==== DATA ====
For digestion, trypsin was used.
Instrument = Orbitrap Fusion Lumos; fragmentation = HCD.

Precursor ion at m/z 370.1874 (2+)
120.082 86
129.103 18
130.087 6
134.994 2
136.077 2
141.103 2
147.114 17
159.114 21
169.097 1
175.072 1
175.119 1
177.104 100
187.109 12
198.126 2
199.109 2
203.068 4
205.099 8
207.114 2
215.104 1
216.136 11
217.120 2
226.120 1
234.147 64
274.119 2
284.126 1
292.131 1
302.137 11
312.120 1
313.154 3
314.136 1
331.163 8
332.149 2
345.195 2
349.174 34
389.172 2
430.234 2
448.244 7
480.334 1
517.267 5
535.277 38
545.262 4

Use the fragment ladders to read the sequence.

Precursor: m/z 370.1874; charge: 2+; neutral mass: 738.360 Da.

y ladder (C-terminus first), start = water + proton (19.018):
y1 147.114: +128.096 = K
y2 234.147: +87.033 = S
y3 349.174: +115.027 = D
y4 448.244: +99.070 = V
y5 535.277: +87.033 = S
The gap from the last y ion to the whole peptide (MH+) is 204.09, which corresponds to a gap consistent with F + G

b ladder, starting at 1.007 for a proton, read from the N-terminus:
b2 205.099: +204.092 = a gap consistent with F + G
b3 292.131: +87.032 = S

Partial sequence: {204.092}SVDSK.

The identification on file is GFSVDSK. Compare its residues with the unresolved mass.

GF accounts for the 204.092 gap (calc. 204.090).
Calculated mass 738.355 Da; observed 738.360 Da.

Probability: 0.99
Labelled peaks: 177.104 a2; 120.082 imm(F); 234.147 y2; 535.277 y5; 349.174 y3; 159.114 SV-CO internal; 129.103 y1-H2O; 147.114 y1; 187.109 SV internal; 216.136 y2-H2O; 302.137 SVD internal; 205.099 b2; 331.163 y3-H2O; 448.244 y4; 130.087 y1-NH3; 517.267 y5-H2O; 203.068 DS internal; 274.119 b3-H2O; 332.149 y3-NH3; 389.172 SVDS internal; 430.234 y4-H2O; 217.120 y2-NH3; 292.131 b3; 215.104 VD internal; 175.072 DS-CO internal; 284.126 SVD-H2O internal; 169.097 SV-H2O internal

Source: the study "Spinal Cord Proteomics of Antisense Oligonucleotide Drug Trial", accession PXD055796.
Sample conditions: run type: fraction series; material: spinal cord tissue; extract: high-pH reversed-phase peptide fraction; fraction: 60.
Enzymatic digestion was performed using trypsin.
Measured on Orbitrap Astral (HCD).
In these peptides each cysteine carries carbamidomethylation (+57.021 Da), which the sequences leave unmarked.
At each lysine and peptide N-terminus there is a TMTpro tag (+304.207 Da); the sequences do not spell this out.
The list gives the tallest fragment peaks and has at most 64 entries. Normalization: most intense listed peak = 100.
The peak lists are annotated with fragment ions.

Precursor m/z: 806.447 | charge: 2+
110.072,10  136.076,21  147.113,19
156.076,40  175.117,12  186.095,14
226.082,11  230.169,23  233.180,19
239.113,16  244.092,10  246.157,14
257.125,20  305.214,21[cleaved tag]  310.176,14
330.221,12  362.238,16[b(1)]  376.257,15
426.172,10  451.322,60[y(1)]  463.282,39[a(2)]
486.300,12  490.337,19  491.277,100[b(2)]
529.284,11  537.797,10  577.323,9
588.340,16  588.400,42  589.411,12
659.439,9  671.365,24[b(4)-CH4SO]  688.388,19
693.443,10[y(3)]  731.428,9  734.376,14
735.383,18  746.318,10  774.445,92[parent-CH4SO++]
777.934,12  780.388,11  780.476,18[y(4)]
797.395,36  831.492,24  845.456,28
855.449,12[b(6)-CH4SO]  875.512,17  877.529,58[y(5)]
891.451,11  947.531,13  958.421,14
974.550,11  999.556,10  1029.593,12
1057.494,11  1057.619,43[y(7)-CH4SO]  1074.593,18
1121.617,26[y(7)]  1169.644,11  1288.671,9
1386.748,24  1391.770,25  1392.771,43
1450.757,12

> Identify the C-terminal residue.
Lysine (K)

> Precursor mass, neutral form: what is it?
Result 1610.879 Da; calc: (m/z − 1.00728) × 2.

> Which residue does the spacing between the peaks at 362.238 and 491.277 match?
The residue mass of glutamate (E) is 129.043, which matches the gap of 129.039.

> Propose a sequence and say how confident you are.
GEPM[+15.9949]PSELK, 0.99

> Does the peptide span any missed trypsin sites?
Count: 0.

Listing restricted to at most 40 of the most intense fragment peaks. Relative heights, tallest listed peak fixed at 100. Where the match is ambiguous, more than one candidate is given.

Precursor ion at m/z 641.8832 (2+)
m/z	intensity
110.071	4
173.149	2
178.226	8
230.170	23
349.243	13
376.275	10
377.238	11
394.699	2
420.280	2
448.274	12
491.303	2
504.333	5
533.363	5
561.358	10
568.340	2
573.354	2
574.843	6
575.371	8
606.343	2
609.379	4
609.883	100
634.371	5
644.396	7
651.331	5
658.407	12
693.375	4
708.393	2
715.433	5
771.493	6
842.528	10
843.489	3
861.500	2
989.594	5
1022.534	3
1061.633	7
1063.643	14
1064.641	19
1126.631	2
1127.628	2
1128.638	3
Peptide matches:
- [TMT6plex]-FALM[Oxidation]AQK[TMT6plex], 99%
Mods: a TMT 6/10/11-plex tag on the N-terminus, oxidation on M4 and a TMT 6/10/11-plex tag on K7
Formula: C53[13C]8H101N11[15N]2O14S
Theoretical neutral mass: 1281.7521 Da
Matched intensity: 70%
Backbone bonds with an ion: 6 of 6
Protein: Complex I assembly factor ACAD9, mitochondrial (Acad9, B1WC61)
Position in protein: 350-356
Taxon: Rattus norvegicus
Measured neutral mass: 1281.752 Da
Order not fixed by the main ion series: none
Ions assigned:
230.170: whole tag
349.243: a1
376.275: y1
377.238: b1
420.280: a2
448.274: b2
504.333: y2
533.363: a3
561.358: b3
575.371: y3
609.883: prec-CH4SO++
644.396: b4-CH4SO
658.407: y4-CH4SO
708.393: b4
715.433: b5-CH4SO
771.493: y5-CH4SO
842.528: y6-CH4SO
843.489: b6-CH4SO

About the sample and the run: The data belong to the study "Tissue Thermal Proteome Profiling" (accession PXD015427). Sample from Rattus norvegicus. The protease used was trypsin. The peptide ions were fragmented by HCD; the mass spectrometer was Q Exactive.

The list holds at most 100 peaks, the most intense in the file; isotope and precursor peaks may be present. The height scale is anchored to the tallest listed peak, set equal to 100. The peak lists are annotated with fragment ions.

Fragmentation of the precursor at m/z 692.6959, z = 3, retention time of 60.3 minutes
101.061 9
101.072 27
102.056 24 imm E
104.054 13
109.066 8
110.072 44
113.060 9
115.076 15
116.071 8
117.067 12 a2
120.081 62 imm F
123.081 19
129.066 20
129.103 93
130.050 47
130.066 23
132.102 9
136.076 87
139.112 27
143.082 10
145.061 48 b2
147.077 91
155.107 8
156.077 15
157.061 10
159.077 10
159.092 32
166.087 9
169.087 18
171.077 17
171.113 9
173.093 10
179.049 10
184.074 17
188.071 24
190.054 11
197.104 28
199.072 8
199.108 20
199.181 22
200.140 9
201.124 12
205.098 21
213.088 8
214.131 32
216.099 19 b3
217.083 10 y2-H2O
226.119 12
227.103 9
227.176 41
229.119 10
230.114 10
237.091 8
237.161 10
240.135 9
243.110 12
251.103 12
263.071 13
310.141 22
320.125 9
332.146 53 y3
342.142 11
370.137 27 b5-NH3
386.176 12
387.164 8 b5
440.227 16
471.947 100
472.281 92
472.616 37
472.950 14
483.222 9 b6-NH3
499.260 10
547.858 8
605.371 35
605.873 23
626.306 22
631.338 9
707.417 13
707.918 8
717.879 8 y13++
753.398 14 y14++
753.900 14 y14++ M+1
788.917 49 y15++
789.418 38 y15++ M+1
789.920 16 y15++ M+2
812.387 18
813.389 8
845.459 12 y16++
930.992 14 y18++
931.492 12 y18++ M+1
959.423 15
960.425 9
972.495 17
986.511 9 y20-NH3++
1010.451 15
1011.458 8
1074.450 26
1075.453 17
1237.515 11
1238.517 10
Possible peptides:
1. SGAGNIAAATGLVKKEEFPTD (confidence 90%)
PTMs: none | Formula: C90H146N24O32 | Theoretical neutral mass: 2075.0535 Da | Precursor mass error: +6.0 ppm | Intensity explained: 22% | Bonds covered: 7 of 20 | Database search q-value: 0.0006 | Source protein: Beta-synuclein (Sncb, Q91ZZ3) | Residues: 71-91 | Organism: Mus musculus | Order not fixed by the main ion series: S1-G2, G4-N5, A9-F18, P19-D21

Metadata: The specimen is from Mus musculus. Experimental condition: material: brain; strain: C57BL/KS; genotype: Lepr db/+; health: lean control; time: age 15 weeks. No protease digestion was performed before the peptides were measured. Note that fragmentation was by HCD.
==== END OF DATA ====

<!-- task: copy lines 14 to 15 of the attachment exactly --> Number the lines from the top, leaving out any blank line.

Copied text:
175.119 1
177.104 100